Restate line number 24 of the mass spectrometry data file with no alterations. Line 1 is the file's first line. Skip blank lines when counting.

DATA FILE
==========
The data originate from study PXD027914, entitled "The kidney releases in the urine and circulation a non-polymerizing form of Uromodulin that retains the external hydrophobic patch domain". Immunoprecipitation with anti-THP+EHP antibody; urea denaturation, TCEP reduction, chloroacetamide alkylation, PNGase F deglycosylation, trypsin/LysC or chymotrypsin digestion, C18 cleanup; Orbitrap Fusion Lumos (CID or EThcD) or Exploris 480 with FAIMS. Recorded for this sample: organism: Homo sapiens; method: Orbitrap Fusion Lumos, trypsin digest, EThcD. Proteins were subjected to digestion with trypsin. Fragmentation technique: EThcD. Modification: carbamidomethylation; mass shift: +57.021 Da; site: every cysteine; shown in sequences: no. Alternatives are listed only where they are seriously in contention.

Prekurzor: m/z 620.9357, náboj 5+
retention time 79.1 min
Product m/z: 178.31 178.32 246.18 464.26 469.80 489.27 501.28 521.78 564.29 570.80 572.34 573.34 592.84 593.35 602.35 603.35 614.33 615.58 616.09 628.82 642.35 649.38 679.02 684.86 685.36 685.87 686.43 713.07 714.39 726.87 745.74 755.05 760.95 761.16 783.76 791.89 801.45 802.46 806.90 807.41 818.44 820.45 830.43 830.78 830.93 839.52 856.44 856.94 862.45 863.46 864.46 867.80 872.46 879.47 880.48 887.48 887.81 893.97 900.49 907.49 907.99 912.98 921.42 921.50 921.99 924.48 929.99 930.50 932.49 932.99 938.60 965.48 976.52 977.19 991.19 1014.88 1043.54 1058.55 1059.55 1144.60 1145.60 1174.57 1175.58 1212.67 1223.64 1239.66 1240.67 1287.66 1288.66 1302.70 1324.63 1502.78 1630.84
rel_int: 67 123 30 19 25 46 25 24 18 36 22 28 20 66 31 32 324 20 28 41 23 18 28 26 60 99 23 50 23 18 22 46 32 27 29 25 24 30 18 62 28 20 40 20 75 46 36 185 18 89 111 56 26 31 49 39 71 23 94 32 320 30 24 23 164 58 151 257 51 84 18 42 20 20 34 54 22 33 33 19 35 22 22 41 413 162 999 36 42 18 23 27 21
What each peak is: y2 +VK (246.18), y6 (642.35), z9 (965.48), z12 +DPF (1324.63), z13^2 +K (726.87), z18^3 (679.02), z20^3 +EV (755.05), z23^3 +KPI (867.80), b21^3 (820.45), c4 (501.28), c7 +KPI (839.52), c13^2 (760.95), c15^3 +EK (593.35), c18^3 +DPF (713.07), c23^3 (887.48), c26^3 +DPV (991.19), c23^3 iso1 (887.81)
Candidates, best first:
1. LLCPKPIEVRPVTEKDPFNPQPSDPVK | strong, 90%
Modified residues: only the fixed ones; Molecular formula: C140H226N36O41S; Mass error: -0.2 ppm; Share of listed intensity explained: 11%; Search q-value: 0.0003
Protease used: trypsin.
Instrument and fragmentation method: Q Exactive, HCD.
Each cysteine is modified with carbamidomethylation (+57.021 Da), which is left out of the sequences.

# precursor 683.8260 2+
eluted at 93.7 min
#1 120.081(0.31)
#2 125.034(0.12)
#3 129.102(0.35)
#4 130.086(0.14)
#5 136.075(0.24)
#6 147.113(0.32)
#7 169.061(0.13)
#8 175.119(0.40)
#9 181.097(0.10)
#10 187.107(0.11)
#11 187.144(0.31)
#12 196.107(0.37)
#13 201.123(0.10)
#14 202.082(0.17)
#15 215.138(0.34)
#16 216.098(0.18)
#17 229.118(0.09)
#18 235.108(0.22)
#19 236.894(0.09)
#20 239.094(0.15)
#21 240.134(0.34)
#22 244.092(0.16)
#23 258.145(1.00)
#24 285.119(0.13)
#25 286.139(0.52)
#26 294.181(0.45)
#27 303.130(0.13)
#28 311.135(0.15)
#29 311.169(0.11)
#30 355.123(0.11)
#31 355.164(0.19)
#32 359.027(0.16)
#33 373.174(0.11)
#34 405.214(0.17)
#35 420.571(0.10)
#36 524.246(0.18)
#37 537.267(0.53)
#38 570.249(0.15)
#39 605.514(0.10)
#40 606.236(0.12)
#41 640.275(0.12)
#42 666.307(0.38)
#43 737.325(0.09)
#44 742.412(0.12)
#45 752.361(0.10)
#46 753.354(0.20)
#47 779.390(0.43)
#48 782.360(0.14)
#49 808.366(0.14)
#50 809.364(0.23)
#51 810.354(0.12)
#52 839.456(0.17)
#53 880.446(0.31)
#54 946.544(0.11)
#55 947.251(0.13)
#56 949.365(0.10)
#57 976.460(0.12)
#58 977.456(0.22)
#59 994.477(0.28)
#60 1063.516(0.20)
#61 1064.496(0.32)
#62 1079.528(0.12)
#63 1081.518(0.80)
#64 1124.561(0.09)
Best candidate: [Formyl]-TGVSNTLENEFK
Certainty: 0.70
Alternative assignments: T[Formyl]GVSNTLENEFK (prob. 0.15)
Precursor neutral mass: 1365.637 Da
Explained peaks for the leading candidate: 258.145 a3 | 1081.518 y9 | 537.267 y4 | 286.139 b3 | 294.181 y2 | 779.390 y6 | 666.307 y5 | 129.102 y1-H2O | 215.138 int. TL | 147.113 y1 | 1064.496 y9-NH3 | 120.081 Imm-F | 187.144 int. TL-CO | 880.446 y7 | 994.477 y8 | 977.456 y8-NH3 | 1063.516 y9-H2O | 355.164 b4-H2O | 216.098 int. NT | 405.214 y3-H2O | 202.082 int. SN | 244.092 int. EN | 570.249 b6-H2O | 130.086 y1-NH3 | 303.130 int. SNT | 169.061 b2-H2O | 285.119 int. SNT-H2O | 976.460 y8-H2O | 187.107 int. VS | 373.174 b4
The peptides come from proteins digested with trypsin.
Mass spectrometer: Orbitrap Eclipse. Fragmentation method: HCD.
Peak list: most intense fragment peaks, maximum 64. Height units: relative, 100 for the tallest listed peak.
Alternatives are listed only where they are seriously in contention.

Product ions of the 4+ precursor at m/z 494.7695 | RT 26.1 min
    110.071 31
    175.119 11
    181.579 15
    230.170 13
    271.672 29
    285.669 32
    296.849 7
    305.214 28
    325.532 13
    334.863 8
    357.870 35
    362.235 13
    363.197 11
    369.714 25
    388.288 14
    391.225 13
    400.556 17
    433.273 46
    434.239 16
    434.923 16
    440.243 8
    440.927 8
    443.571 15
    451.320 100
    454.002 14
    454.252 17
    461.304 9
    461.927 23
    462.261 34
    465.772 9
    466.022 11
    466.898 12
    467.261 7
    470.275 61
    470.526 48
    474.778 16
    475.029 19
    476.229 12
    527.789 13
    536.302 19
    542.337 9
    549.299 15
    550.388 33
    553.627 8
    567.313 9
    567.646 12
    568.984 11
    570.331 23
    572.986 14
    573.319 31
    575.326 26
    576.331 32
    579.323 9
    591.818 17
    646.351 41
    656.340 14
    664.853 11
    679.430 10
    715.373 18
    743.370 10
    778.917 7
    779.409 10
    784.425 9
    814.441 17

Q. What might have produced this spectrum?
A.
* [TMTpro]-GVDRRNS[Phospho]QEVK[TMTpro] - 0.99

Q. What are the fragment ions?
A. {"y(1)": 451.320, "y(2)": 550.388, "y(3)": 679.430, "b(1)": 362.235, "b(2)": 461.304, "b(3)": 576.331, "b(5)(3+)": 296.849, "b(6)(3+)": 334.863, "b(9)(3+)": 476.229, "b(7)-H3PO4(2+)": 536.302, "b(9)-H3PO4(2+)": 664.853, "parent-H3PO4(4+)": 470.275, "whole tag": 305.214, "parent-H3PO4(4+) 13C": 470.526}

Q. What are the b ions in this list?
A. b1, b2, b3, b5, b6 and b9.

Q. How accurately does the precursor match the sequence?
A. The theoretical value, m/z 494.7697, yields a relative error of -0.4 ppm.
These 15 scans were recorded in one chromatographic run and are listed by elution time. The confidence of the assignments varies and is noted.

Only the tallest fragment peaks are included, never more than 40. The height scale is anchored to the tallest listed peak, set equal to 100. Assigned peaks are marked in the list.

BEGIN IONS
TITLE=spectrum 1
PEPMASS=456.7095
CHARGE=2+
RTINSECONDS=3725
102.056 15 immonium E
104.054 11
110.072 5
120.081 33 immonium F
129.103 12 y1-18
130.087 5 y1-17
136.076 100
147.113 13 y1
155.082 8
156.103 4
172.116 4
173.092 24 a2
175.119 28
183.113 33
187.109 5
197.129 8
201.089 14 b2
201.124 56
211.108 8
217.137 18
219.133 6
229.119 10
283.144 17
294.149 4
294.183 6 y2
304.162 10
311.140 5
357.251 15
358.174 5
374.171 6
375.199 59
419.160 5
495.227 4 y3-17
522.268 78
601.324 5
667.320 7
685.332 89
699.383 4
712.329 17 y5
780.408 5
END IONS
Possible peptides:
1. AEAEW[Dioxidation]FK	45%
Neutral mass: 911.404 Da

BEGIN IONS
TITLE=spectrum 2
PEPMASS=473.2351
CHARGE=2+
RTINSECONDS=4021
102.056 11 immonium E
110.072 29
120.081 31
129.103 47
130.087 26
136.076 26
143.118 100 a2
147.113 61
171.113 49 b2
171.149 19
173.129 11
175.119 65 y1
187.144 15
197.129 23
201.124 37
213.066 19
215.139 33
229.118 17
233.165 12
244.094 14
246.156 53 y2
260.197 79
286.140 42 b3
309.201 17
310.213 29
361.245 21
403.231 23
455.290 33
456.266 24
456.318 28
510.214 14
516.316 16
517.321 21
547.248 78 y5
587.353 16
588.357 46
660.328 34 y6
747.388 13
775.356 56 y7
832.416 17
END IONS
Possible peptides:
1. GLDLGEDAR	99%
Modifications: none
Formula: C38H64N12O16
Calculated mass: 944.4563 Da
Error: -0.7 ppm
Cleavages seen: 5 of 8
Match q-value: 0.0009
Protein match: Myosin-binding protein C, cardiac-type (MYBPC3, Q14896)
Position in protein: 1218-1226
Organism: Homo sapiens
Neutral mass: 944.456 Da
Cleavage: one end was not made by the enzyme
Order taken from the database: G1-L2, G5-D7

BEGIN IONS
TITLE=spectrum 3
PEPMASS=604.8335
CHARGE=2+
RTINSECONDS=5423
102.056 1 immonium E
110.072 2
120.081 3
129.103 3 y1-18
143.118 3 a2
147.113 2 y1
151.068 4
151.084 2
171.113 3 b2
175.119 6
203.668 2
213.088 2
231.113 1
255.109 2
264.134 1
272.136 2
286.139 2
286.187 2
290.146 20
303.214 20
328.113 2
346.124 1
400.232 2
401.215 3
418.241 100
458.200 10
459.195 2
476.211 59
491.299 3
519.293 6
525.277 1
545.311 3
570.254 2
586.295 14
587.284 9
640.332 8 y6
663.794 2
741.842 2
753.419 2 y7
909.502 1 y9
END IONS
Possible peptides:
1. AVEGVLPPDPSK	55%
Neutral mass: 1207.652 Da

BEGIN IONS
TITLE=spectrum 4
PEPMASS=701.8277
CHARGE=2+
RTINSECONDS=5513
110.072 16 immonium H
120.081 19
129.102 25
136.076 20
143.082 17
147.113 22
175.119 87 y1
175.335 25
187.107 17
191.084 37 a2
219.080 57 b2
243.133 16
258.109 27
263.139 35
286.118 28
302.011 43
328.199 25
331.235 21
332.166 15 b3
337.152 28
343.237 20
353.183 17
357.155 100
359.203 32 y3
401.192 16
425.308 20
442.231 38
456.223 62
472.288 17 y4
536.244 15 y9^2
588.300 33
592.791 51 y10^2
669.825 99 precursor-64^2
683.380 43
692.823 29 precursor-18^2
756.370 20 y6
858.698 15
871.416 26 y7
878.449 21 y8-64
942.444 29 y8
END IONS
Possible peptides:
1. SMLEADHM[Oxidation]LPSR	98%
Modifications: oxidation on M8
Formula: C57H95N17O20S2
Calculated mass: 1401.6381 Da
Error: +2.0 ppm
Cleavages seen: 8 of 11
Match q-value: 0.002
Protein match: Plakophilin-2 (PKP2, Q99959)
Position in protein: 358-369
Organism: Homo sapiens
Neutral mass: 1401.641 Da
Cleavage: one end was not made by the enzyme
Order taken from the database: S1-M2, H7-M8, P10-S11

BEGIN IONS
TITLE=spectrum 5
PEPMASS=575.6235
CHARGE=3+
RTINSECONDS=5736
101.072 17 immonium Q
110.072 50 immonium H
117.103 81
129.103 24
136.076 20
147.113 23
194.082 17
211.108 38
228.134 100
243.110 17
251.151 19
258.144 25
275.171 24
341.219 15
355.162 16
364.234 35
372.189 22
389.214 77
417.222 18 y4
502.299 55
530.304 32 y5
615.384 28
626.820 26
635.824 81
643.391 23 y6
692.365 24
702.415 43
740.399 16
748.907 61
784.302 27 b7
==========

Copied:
#10 187.107(0.11)